Ranie Nguyen was a Year 9 student when she participated in an ABCN GOALS program at Cabramatta High.
Fifteen years later she has returned to volunteer as a mentor with ABCN member company Westpac in a Future Thinkers program with Kogarah High School students. The program explores the design-thinking process and how to solve a problem statement in an innovative and positive way.
‘I know what it is like to grow up in a community that is considered low socio-economic,’ Ranie says.
‘Sometimes it’s like you’re in a bubble and without access to other professionals you don’t get the chance to open your mind to other opportunities. ABCN offers this opportunity.
‘My experience with ABCN has been obviously tremendous to the point where I’m coming back. It was important to me that I gave back.’
‘It’s not until you put up your hand and take the plunge to volunteer that you realise how good an experience it is for yourself, not just the students.’ – Ranie Nguyen, ABCN alumni and Westpac mentor
As a student, Ranie was confident she would have a successful professional career but had never been able to explore her own interests in depth until she was matched with her mentor Danielle Murrie, who worked in business lending at the Commonwealth Bank and now works at UniSuper.
‘Having a female role model who exemplifies a strong leader was great. I was really enamoured by her,’ Ranie recalls, adding that the mentorship opened up pathways she hadn’t explored before the ABCN program.
‘It was for me the first example of a real career conversation about where I wanted to study and what role I would want to take.’
Ranie went on to graduate from UNSW with a double degree in Commerce and Civil Engineering. She joined Westpac when the bank approached her for an internship after she was listed as a finalist in the Top100 Future Leaders Awards for 2016, a list which showcases top national graduates.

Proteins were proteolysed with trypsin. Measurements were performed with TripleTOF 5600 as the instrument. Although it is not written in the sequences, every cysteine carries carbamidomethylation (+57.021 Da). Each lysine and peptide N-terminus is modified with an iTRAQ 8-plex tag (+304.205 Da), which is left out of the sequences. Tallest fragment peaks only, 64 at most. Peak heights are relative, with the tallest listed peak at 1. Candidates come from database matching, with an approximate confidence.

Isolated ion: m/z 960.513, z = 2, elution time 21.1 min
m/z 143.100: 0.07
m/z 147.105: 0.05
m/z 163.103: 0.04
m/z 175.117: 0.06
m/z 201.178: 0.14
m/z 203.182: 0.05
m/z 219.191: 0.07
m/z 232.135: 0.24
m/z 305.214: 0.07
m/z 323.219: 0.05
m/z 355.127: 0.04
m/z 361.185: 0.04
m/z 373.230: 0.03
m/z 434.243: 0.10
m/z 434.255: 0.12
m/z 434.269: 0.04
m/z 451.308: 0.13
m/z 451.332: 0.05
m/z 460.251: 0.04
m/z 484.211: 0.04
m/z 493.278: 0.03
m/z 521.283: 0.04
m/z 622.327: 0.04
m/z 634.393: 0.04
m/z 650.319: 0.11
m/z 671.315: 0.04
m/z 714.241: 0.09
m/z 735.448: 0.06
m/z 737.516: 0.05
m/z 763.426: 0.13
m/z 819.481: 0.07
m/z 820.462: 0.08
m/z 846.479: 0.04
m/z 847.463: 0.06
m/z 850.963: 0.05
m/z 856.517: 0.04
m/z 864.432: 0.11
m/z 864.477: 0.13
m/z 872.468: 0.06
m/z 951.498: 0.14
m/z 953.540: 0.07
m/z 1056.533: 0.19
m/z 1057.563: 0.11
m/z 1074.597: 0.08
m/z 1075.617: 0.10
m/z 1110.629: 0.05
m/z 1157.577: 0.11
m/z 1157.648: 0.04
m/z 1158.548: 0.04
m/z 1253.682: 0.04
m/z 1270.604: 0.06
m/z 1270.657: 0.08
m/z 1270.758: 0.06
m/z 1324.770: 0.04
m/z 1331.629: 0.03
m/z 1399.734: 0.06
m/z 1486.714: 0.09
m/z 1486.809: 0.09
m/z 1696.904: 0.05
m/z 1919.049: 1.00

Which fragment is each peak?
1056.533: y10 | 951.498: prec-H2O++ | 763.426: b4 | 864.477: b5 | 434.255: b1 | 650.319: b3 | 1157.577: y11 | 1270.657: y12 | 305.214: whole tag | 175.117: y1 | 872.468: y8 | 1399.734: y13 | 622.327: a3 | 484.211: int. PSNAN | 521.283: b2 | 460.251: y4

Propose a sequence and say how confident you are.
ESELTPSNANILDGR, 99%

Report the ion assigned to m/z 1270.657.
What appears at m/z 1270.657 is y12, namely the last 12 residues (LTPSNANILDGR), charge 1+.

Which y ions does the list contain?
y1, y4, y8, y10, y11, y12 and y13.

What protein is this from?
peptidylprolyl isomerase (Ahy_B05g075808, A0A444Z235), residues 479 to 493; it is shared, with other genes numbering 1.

She now works in Westpac’s business lending division as a Senior Manager in Funnel Optimisation, which involves enhancing the customer experience in the digital space.
‘I’ve kind of walked my ABCN mentor’s path; it’s come full circle,’ Ranie says.
Ranie says the ABCN GOALS program helped her build confidence to communicate effectively and plan better for the future.
‘Having to speak to a professional and an adult was very intimidating, so having this one-on-one mentor relationship really helped,’ Ranie says.
Asked what she is most proud of in her professional life so far, Ranie says: ‘Being able to see myself as an example to others.
‘You might come from a family where there is some form of disadvantage in terms of access to services that other people take for granted, but I’ve grown through that and was the first child to go to university in my family.
‘I had a really great upbringing and a great support system. I am proud that I can be an example to others who come from high schools like mine.’
Ranie sees value in becoming an ABCN mentor and welcomes the opportunity to move beyond the day-to-day work routine and give back.
‘It’s not until you put up your hand and take the plunge to volunteer that you realise how good an experience it is for yourself, not just the students,’ she says.
‘Going through that session with the students reminded me that it can be easy to be narrow-minded. It takes sessions like that to learn so much about different cultures and about younger generations.’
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